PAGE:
Festivals: To Save and Project 2016
This year, the 14th for the Museum of Modern Art’s film preservation series To Save and Project, brings some rarities back to New York audiences. Particularly exciting to me, as a proud example of what film writer Will McKinley likes to call an Old Movie Weirdo, is a trio of early 1930s films that have little in common except freshly restored beauty and a bizarre line in sexual innuendo.
Screening early in the series is The Brat, an atypical John Ford film from 1931 that hasn’t been widely available for years. MoMA itself has restored the film in the nick of time from one iffy nitrate print, and it’s little the worse for wear. The finest scenes are in the opening, outside a fog-bound night court as police officers (including Ward Bond, so young it took me a second to be sure it was him) unload the paddy wagons, and then inside where the prisoners hear from the judge. The lighting, via the great cinematographer Joseph H. August, recalls the German Expressionist stylings the two men created for The Informer four years later. But the somber look is deceptive, as the scenes skate not only from high to low angles, but also from sentimental to near-slapstick. This seems to be the milieu that interested Ford the most; one character, a broken-down alcoholic actress played by Louise Mackintosh, gets a chance to declaim part of Portia’s speech from The Merchant of Venice while posing so she appears to be bathed in footlights. It’s such a perfect bit that you expect her to appear again, but she doesn’t.
No, the story is about a young woman, the brat of the title played by Sally O’Neil, who’s been picked up for ditching the check for a spaghetti dinner. She’s taken under the wing of a pampered society novelist (Alan Dinehart) who is in court to do research. He whisks the Brat off to his Long Island estate, where she runs afoul of his doting mother (Mary Forbes) and the two neighboring sisters, fair (Virginia Cherrill) and dark (June Collyer), who hope to win the novelist’s rather limp hand. Like every spunky orphan from Pollyanna to Annie, the Brat upends the rich household, and nothing very surprising occurs. What’s surprising is how consistently delightful the movie is throughout, aided by lighthearted dialogue one suspects had much to do with co-writer S. N. Behrman. It is based on a play, but seldom looks stagy. You sense Ford amusing himself with a shot that follows the Brat’s showgirl-style leg lifts on a rope swing, and with a catfight between O’Neil and Cherrill. The hair-pulling, dress-ripping, and back-and-forth straddling is obviously unchoreographed, and Ford claimed it was also un-acted, as the two actresses loathed one another.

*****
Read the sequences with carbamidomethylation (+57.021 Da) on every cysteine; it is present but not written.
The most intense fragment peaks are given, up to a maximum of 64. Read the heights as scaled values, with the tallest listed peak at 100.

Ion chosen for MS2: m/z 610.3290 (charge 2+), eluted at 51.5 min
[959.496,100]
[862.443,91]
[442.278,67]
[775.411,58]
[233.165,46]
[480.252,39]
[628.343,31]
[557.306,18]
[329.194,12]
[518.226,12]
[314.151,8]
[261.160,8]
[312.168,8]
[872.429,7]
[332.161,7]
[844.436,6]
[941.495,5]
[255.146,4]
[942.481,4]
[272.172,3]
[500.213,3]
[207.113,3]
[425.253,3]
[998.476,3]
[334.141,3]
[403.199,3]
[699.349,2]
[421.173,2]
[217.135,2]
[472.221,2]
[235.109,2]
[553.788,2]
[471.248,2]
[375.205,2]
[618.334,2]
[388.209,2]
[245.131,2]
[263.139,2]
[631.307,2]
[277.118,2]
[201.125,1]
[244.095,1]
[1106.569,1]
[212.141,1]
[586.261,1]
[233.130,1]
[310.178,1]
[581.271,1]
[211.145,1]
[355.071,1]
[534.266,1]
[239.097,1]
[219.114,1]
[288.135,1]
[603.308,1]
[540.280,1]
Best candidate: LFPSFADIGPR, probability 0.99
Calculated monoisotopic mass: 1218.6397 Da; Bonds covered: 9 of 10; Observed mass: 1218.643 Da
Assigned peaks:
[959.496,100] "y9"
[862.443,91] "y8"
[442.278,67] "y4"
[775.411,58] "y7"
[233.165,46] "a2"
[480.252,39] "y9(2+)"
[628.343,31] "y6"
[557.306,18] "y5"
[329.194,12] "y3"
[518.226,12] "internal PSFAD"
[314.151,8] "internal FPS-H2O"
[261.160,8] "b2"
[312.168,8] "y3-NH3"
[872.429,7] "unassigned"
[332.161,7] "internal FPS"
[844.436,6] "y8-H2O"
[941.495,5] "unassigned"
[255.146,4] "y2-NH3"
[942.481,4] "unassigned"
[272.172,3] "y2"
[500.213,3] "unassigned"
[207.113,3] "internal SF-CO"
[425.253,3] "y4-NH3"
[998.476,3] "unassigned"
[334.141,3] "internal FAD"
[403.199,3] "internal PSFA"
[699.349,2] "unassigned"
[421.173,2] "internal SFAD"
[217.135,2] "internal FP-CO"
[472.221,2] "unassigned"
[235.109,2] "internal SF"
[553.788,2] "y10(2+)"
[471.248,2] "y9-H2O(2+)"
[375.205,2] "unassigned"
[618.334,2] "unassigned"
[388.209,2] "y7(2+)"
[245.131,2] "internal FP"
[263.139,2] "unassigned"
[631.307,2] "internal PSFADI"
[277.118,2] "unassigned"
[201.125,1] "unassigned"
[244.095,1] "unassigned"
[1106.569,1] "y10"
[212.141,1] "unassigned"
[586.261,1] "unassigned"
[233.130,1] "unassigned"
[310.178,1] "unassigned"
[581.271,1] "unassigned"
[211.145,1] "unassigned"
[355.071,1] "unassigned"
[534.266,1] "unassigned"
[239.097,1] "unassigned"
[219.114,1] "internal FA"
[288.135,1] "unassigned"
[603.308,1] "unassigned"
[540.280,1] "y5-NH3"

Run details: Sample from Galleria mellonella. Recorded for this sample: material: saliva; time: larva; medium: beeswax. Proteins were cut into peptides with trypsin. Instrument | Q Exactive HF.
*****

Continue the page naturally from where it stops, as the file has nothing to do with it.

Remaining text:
Also on the menu at MoMA is the restoration of Deluge, a spectacular RKO disaster flick from 1933, directed by Felix E. Feist and at one point believed to be lost. Deluge has been missing in action for decades, available only in a dubbed Italian version that was literally retrieved from a basement. In a happy ending quite at odds with Deluge itself, a 35mm nitrate negative with the original English soundtrack was discovered, and has been used for the 2K restoration by Lobster Films in Paris, which MoMA is presenting in its North American premiere. Kino Lorber plans a theatrical release and special edition Blu-ray/DVD in coming months.
The movie is more front-loaded than a lot of later disaster films. There are only a couple of pre-calamity scenes to introduce any characters, and most of the people you see early are in the process of being wiped off the map. There is not a lot of explanation as to just what in blue blazes is going on. Nope, what you are told is that the barometer is plummeting, worried weather forecasters are calling in all the ships at sea, and then, wham, the West Coast has crumbled into the ocean and a tsunami is crushing New York. (Yes, even in the 1930s, filmmakers just loved to destroy New York.)